But then I had another sonic epiphany via the radio, big splashes of cymbal, drum machines and keyboards blasting out like horns, 1999 landed like a UFO from outer space, and it took over my whole being…for how long I don’t know, but it felt like a whole lifetime. Again what was the singer talking about, who were the girls in that video playing the keyboard suggestively and what planet were these people from? It was dangerous, I didn’t understand it but it made me feel excited and strange almost at the same time!
I also remember being in HMV or was it Virgin Megastore, in Edinburgh city centre’s west end, asking if I was allowed to buy the Purple Rain LP. I was told in no uncertain terms by my mother that it contained risqué adult content and that I’d have to wait until I was older! Although to be fair she more than made up for this by taking me and my sister to see the Sign O The Times concert film at Edinburgh’s Cameo cinema, it was so loud and vivid it felt like being there.
A lot of Prince’s music hit the UK in 1984/85 by a quirk of timing, as 1999 and Little Red Corvette failed to chart when they were originally released in 1982/83 which meant that the airwaves were filled with possibly the strongest double A side of all time, alongside the Purple Rain album and Raspberry Beret within a twelve month span. Raspberry Beret, amongst other things, will always remind me of the summer I knocked on doors asking for 50p to wash cars with my mate Dougie Marshall. He was daft as a brush but we both loved that song.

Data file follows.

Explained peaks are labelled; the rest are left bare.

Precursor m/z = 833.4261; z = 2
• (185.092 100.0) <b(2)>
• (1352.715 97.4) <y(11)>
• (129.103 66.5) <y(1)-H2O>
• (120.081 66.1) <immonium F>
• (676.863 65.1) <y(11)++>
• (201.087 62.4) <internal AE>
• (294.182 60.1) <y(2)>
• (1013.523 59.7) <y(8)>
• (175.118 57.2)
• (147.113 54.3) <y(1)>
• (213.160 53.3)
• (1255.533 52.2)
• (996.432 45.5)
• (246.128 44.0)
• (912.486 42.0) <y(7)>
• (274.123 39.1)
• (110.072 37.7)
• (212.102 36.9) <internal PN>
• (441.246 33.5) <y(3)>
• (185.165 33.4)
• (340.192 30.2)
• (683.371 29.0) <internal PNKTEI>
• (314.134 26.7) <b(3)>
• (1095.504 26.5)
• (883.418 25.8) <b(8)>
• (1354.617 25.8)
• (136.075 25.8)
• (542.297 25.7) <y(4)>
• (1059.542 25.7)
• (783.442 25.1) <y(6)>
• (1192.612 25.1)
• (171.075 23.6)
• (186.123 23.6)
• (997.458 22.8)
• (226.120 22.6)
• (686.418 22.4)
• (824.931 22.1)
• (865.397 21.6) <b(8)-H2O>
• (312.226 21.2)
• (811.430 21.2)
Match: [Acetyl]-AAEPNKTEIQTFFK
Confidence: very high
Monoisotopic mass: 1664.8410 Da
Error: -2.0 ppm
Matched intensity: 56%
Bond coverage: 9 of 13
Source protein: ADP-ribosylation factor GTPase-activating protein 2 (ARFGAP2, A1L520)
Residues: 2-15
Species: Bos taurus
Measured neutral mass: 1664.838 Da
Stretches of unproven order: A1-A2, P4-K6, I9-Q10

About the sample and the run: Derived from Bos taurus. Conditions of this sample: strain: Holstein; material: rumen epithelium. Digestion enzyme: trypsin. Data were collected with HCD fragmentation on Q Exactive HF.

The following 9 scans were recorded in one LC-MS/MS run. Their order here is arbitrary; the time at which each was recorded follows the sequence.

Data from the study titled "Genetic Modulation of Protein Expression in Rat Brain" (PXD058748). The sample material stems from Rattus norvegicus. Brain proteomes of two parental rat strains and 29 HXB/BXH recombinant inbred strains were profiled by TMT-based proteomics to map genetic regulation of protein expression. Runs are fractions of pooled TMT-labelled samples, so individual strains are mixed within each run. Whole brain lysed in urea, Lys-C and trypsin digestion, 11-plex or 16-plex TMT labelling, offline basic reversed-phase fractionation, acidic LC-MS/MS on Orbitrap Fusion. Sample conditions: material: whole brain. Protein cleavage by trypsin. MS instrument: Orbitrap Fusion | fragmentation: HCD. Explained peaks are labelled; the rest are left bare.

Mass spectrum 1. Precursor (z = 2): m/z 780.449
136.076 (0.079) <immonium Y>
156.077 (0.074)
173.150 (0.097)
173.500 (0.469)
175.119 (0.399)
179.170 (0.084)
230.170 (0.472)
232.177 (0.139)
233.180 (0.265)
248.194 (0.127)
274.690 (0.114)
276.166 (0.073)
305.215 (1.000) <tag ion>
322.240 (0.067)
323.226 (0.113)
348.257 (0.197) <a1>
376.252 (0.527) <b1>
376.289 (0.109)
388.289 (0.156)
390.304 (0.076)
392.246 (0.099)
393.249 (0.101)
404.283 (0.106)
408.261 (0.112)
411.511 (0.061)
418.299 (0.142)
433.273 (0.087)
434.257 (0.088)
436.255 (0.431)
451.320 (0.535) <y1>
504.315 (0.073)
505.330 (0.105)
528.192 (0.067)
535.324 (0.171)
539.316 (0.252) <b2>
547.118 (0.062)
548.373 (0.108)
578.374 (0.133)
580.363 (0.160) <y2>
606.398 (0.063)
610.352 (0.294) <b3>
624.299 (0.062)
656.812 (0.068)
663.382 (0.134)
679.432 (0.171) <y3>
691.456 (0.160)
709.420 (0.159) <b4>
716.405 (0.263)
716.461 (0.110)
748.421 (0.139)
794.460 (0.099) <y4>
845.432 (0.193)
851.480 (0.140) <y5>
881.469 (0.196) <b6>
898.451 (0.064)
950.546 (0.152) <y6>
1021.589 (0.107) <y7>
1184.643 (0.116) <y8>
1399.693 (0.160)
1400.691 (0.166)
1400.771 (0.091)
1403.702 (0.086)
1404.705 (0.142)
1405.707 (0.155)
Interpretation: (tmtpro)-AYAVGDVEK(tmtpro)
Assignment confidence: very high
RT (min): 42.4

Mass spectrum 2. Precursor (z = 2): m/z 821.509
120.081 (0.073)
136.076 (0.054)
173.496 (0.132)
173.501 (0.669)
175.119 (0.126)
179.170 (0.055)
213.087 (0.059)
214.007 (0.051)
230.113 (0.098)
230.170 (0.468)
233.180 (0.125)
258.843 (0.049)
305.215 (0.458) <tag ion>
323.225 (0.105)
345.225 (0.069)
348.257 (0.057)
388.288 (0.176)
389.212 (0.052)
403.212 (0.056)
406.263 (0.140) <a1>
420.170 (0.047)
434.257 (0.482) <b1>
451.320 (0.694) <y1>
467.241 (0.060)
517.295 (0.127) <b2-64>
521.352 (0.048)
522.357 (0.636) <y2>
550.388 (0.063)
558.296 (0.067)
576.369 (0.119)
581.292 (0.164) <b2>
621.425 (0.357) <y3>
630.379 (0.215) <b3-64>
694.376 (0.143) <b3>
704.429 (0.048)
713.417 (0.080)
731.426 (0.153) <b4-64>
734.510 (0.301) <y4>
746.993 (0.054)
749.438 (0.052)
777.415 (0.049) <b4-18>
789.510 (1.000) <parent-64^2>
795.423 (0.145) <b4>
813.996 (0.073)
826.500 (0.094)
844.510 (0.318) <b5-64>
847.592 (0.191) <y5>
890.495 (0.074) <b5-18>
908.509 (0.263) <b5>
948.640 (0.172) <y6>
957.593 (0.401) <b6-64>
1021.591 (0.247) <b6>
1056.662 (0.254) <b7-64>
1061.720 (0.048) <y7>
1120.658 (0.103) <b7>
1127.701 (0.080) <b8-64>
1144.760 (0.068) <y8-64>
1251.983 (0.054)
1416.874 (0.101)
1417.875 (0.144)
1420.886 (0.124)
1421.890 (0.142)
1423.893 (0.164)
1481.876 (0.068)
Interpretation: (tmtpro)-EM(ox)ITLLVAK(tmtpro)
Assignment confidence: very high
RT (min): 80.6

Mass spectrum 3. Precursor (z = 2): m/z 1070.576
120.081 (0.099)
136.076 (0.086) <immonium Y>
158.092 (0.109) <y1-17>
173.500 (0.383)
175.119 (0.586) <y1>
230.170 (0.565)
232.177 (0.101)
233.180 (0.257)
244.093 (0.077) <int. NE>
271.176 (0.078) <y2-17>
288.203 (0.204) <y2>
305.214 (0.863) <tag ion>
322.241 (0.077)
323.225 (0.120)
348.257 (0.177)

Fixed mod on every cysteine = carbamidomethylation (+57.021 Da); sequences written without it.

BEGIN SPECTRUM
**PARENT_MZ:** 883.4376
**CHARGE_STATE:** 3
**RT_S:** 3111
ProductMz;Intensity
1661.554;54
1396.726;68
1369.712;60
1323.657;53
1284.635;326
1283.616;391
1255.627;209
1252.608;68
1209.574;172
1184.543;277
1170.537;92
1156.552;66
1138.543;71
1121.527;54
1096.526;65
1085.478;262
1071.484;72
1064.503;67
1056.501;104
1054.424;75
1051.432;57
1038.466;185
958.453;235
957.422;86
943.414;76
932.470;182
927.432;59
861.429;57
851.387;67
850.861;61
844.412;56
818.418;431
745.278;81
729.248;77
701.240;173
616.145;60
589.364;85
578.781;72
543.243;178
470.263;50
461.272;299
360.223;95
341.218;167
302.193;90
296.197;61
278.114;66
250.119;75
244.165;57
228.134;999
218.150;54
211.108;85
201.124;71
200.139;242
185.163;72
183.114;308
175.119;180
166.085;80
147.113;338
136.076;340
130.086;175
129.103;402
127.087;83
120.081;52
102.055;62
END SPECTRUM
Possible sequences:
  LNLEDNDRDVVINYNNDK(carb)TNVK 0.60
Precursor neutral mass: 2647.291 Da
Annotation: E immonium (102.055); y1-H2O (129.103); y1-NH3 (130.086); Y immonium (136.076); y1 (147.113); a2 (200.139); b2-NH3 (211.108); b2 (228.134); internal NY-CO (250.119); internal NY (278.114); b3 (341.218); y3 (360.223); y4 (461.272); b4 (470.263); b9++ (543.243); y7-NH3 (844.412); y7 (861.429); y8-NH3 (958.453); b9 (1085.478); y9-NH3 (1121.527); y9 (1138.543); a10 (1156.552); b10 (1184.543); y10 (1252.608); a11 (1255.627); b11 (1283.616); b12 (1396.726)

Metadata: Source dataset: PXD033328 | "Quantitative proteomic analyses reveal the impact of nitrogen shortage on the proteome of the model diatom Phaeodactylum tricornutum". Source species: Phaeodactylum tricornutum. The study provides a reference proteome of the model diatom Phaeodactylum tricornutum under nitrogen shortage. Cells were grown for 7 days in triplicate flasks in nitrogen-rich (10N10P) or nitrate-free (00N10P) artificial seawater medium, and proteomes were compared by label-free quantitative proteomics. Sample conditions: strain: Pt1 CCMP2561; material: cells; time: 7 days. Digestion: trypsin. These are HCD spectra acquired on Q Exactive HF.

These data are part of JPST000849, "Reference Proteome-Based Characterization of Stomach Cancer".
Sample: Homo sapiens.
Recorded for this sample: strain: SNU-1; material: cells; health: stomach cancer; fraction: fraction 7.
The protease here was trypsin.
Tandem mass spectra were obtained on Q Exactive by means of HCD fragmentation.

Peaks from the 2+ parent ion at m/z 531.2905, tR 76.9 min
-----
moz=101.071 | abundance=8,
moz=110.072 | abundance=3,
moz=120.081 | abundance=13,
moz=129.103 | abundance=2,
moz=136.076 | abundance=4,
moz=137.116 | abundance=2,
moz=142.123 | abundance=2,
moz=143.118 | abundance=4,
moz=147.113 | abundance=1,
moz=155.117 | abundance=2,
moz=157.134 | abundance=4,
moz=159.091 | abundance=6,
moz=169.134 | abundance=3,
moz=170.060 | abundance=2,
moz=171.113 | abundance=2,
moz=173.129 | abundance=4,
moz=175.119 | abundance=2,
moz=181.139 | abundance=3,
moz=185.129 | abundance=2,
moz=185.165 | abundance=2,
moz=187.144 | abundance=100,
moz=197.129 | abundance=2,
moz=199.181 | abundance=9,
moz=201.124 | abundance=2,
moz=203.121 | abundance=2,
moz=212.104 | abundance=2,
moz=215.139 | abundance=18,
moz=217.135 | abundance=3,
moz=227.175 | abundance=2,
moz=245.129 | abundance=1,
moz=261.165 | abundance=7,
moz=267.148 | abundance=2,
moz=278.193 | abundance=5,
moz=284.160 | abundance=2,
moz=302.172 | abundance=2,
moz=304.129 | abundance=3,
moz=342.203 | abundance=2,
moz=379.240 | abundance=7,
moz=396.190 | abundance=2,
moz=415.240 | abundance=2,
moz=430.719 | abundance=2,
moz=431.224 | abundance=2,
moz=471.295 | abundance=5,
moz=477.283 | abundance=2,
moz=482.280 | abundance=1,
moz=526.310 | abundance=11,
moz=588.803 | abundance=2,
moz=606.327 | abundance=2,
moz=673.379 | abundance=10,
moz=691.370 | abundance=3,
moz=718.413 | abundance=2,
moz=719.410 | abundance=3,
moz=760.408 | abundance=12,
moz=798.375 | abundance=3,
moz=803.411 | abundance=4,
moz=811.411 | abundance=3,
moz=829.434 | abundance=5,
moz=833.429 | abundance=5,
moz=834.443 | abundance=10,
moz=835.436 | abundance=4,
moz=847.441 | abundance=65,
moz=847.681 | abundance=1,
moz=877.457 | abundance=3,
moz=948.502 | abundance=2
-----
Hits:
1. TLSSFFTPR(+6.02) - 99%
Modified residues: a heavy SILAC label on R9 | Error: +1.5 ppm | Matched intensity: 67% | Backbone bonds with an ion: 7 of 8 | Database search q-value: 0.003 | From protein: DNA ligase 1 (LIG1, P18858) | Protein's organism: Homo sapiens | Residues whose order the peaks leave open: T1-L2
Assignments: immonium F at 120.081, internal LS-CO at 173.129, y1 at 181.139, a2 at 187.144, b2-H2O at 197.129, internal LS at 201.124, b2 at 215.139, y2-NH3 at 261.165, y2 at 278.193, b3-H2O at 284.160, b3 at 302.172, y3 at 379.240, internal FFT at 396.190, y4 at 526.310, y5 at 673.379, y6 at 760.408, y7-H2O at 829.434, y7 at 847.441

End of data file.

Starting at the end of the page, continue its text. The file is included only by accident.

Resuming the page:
Does anyone remember the 1985 Brit Awards where Prince, sporting a pink faux fur on his shoulder, walked past a bemused bow-tied Noel Edmonds (with Giant Haystacks lookalike bodyguard Chick Huntsberry accompanying him) to collect an award? It was another marmite moment for some, but it built the mystery for many watching who up until that point had no idea who he was.
With clips such as the Thriller long play video and Madonna’s videos for songs such as Like a Virgin and Into the Groove grabbing the attention of teenagers across the world – including schoolboys- Prince looked to catch the wave with his Live in ’85 concert film (capturing the climactic end to the Purple Rain tour in Syracuse New York). It was, again, strange, surreal and otherworldly, very funky, highly choreographed and musically different to anything that was around. I can’t say I remember much about it, but the feeling was that someone special had arrived in the musical universe and we had to pay attention.
And then I hit 12 and somebody in the family, who knew I liked Prince, came home one night with the 7″ single of Girls and Boys. A big slice of dirty horn driven funk with baritone saxophones and a French girl crooning seductively in the outro (I wanted a translation). Prince by this stage was wearing crop tops and bryl creaming his hair…no longer the fragile and sensitive Hendrix acolyte, now he was Cassanova on the French Riviera. For a boy as I was who loved chasing girls round the school playground, and any nearby neighbourhoods for that matter, constantly drifting off into, some might say completely unrealistic romantic fantasies, this was manna from the musical and cultural Gods. My prayers had been answered.